Negotiations over the NYS budget for fiscal year 2015-16 were messy and dominated by arguments over ethics reforms and education funding, but the final plan contained much-needed investments in clean water, wilderness, wildlife and communities of the Adirondack Park.
Foremost is a three-year, $200-million capital program to repair wastewater treatment and drinking water facilities. Under the program, the state would set aside $50 million this year and $75 million in each of the next two fiscal years to pay for matching grants to communities for up to 60 percent of upgrades for local drinking water and wastewater treatment facilities.
This kind of investment in clean water systems can help small Adirondack Park communities rebuild facilities to better handle local business, residents and 10 million annual visitors. We have world-class scenery and recreational opportunities in the Adirondacks, but we don’t yet have the world-class drinking water and wastewater treatment systems we need to protect the environment and public health. This will help wildlife, communities, clean water, and wilderness.
This new program offers another path to success for small, Adirondack communities that qualify for clean water loans from the state but can’t afford to repay multi-million-dollar debts. Now they can get up to $5 million in grants and significantly reduce what they must borrow.
In my travels around the Park, it has become clear that too many Adirondack communities are struggling to pay for water and wastewater projects, while others have given up, deeming the cost too high for local taxpayers. This is bad news for water quality and for the local economy. It is hard to persuade a new business to move into a town that can’t provide enough potable water or can’t handle any new sources of sewage.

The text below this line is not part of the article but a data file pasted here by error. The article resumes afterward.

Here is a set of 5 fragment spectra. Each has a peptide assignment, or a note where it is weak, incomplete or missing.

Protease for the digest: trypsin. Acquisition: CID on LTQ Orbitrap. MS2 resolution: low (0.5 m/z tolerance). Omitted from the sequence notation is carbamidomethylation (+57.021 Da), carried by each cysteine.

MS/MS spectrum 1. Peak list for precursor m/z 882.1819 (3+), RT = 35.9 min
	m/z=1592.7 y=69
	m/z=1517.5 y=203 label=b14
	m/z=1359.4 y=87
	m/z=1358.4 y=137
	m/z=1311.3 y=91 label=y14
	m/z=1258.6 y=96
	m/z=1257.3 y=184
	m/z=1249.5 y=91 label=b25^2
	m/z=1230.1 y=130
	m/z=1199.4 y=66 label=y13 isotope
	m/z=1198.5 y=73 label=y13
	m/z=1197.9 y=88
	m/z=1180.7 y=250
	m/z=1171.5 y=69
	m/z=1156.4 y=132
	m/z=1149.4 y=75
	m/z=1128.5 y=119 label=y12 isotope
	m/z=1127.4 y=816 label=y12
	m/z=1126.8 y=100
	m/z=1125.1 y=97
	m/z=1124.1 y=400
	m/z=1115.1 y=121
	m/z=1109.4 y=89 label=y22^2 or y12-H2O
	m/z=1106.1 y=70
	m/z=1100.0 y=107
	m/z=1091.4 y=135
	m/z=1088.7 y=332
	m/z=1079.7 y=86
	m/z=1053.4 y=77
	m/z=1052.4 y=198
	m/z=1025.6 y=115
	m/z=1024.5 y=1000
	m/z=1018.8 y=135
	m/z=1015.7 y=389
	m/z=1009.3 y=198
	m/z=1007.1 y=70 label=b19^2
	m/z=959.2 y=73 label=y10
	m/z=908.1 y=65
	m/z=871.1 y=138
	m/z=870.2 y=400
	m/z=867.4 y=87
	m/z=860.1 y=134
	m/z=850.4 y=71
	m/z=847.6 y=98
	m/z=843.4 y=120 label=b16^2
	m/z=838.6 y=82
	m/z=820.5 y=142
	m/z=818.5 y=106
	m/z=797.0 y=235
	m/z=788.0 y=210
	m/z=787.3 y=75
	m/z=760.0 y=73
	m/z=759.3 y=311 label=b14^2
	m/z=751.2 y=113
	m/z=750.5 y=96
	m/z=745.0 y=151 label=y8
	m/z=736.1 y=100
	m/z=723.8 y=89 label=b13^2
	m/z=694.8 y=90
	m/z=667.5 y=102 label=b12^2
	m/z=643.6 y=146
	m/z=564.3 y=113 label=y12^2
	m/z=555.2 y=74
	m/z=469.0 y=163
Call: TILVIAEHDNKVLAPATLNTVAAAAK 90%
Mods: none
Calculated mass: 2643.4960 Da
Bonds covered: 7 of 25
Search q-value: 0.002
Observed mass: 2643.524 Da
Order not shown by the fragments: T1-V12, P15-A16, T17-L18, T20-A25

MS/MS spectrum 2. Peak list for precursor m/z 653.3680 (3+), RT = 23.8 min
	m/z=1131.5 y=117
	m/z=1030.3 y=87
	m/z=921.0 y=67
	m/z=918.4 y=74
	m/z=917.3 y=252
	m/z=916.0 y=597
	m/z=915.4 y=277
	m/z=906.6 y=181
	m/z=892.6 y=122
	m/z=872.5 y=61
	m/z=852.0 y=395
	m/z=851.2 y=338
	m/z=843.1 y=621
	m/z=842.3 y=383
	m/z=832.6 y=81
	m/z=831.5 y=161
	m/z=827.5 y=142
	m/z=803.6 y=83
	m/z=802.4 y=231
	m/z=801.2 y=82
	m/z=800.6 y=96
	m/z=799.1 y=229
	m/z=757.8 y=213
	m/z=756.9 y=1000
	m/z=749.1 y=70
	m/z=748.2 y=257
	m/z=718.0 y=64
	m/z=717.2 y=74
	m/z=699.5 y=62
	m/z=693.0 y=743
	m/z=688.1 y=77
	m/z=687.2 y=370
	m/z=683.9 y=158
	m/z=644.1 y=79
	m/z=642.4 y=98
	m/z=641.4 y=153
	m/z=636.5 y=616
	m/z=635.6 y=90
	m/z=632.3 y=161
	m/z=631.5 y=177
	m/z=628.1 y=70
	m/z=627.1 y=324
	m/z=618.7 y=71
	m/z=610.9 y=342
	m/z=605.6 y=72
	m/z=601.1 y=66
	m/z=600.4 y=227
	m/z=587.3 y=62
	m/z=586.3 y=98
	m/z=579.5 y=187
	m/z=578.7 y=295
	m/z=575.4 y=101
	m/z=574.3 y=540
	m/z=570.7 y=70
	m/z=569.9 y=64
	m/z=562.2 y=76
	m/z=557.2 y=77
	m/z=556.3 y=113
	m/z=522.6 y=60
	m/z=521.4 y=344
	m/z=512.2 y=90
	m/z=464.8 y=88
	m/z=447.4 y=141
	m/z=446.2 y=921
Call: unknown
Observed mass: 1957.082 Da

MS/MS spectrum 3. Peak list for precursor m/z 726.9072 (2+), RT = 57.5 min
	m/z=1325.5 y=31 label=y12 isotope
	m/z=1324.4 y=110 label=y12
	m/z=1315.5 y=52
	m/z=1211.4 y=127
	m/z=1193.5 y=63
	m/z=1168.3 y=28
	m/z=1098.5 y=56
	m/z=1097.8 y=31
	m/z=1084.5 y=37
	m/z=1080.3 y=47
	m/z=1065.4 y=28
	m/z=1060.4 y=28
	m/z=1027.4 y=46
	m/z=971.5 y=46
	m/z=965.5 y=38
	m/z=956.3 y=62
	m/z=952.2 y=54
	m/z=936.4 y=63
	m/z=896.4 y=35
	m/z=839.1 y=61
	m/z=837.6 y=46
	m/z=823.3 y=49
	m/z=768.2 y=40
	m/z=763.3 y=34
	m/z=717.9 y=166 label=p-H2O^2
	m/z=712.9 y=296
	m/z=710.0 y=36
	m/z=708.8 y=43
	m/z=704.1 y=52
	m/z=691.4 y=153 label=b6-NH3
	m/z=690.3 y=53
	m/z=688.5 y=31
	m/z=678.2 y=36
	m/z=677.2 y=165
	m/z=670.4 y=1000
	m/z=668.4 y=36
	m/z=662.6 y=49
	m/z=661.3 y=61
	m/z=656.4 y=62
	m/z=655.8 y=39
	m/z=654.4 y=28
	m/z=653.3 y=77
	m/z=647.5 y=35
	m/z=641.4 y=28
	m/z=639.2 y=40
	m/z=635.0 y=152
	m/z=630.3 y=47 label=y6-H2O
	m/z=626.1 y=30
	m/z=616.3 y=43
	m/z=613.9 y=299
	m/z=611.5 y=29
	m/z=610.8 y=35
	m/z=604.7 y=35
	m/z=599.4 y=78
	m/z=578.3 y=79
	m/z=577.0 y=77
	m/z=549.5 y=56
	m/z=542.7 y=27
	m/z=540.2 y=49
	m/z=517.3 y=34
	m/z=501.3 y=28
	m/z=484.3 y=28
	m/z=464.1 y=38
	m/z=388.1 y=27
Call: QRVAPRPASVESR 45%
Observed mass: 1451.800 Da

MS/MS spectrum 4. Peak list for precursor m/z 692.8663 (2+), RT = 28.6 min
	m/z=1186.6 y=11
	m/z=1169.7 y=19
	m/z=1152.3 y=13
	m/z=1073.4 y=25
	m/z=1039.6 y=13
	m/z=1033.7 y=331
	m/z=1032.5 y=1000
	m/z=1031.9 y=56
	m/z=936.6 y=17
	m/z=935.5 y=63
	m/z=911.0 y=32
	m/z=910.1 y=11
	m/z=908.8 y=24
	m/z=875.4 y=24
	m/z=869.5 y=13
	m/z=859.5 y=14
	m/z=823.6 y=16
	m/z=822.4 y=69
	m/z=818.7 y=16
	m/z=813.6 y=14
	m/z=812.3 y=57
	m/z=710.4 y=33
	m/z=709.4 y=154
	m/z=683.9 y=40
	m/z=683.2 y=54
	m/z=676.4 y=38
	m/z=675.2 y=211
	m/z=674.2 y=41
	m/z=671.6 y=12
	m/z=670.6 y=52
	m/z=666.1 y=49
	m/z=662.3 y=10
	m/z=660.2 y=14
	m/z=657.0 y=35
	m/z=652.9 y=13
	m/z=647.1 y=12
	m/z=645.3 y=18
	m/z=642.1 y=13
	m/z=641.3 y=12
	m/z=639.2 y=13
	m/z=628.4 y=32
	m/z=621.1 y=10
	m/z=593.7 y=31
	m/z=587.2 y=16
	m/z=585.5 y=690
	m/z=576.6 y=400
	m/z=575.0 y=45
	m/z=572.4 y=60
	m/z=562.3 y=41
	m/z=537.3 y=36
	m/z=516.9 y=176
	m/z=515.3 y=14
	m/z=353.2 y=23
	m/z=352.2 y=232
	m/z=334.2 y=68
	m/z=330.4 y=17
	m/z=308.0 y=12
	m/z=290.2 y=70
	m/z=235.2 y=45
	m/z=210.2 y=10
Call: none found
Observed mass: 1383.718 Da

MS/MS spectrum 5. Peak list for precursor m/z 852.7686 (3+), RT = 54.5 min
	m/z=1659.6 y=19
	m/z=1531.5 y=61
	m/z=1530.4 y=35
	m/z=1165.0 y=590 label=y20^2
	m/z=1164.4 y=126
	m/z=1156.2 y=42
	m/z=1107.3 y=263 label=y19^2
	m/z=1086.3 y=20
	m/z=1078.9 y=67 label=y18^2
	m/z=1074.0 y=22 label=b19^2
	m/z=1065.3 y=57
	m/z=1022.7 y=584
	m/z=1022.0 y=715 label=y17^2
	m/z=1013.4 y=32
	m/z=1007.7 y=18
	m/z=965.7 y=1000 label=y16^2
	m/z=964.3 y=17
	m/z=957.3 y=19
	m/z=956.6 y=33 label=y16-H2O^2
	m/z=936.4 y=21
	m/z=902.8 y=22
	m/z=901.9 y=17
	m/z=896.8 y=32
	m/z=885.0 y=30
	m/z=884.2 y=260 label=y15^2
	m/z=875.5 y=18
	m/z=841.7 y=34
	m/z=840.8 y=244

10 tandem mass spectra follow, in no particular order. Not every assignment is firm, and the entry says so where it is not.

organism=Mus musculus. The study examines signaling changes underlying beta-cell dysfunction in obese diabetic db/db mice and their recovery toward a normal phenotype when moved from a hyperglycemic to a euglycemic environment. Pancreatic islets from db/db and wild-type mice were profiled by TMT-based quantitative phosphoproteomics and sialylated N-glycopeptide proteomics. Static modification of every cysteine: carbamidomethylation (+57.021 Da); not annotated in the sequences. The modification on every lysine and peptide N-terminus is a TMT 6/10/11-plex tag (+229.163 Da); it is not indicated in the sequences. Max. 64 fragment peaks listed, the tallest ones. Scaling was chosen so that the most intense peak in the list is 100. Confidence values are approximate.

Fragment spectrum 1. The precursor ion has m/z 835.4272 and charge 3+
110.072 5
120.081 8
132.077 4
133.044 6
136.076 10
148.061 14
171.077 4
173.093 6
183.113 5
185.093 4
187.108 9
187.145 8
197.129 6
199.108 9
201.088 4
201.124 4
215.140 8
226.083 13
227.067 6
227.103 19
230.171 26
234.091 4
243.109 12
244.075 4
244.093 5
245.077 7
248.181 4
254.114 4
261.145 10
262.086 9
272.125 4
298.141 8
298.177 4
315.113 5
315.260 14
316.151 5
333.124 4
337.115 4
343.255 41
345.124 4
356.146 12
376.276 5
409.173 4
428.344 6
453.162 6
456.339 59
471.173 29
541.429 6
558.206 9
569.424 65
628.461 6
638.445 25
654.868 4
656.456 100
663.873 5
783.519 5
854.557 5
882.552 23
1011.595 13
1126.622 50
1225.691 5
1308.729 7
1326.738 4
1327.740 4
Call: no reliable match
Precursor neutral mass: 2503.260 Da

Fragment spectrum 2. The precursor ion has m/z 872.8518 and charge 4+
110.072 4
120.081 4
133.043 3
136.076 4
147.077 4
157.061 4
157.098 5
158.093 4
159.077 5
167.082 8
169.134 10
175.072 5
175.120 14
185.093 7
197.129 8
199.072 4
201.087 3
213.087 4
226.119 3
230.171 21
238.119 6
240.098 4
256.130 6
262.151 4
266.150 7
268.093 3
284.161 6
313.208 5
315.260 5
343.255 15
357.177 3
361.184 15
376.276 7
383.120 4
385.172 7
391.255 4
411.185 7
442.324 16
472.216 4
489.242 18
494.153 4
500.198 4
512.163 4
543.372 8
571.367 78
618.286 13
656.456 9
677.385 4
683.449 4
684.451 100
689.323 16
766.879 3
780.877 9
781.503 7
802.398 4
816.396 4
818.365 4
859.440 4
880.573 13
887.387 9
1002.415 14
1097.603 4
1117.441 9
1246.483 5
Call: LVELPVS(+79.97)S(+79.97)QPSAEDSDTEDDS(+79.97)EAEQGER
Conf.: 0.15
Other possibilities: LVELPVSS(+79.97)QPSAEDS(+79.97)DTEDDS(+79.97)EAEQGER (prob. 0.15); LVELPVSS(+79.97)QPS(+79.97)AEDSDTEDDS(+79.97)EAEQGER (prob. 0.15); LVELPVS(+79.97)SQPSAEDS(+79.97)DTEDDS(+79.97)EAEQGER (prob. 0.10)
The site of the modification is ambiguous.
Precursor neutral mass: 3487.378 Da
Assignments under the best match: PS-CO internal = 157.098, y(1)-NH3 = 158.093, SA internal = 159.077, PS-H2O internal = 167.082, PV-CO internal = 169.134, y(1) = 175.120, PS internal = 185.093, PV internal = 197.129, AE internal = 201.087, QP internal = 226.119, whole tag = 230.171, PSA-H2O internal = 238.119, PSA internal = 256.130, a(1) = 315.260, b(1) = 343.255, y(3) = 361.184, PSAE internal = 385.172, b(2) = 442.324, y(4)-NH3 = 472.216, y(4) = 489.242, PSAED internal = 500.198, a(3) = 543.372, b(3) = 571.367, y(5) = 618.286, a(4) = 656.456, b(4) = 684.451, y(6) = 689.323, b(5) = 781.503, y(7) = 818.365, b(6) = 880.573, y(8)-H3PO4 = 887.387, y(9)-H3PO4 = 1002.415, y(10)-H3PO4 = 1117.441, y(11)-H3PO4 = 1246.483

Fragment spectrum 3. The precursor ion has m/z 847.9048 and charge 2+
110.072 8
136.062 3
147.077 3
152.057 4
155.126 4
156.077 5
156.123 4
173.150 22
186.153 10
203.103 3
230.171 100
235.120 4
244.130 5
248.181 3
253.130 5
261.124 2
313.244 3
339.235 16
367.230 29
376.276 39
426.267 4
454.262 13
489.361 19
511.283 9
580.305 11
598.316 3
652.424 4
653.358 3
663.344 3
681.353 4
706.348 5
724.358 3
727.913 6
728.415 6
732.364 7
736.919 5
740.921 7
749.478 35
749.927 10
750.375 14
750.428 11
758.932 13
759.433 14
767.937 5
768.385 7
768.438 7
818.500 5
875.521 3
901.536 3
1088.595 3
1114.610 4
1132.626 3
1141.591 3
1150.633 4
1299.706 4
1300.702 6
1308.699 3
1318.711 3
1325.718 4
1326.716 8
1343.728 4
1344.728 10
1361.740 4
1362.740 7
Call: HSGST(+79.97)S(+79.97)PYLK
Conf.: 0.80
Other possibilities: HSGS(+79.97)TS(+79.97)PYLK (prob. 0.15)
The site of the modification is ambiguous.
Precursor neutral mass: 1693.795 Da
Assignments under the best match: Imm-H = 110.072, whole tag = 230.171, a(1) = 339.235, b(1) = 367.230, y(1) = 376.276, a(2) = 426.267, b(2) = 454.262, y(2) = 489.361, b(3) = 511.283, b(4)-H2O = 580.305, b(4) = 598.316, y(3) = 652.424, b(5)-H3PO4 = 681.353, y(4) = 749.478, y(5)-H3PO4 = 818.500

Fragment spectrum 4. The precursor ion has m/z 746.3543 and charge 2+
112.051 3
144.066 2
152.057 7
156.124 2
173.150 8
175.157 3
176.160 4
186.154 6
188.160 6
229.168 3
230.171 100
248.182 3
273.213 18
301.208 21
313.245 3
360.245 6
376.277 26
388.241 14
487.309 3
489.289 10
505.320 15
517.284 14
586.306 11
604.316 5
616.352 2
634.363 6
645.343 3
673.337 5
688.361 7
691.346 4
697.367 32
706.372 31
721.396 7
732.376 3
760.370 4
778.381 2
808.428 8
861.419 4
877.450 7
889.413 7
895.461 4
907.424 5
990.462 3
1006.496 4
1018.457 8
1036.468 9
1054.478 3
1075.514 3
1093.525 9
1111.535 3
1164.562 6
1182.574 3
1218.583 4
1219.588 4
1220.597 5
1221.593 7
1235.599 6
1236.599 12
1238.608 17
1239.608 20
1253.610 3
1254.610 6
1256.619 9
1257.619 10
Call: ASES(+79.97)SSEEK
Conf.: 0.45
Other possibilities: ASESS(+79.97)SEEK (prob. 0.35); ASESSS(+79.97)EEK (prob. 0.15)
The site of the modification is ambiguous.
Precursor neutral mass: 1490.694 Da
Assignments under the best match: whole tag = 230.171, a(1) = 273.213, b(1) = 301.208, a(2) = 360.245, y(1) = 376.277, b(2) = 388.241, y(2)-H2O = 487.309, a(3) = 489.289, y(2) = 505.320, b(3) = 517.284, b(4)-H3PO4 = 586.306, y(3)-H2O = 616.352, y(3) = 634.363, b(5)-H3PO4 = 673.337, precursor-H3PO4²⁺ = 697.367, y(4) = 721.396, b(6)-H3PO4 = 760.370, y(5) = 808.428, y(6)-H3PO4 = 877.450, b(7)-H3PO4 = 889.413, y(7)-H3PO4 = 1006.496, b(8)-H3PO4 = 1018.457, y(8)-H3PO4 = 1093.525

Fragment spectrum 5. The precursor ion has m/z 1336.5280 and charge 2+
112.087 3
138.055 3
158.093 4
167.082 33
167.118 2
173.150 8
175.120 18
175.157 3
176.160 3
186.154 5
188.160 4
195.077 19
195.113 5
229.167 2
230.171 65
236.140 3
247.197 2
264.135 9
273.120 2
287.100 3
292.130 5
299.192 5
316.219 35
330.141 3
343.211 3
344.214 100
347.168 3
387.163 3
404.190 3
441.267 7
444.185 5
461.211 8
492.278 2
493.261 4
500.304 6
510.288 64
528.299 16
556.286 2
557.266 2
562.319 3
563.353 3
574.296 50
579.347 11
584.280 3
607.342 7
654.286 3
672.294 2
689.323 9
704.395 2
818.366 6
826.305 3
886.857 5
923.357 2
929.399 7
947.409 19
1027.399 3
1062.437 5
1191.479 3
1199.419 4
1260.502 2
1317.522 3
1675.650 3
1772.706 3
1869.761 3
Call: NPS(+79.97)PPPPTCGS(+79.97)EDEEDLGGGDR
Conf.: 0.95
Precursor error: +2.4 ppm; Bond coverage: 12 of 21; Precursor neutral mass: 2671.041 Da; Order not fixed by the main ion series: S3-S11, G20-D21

Environmental Protection Fund
For the past 21 years, the Environmental Protection Fund (EPF) has provided capital project funding for open space, municipal parks and solid waste/pollution prevention. This year’s budget included an increase of $15 million in the EPF above last year, for a total of $177 million. The EPF appropriations include an increase of $7.4 million for capital projects in the four Adirondack high-priority areas of open space protection, smart growth planning, invasive species controls and public land stewardship. EPF supporters had requested $200 million.
Greenhouse Gas Fund Raid
One unwelcome element of the budget was $41-million raid on the Regional Greenhouse Gas Initiative (RGGI) green energy fund, diverting it into the state’s General Fund, Janeway explained. The RGGI program is a nine-state cooperative pollution control program aimed at reducing carbon emissions from electric power plants.
RGGI proceeds are supposed to be spent on clean energy development and energy conservation programs, combating climate change, which is a significant threat to the Adirondack Park’s environment and economy. Addressing that threat must remain a priority.
Next year’s budget goal is another step toward a $300-million, fully funded EPF. That should include full EPF funding with Real Estate Transfer Tax revenue, as well as repayment of the RGGI raid.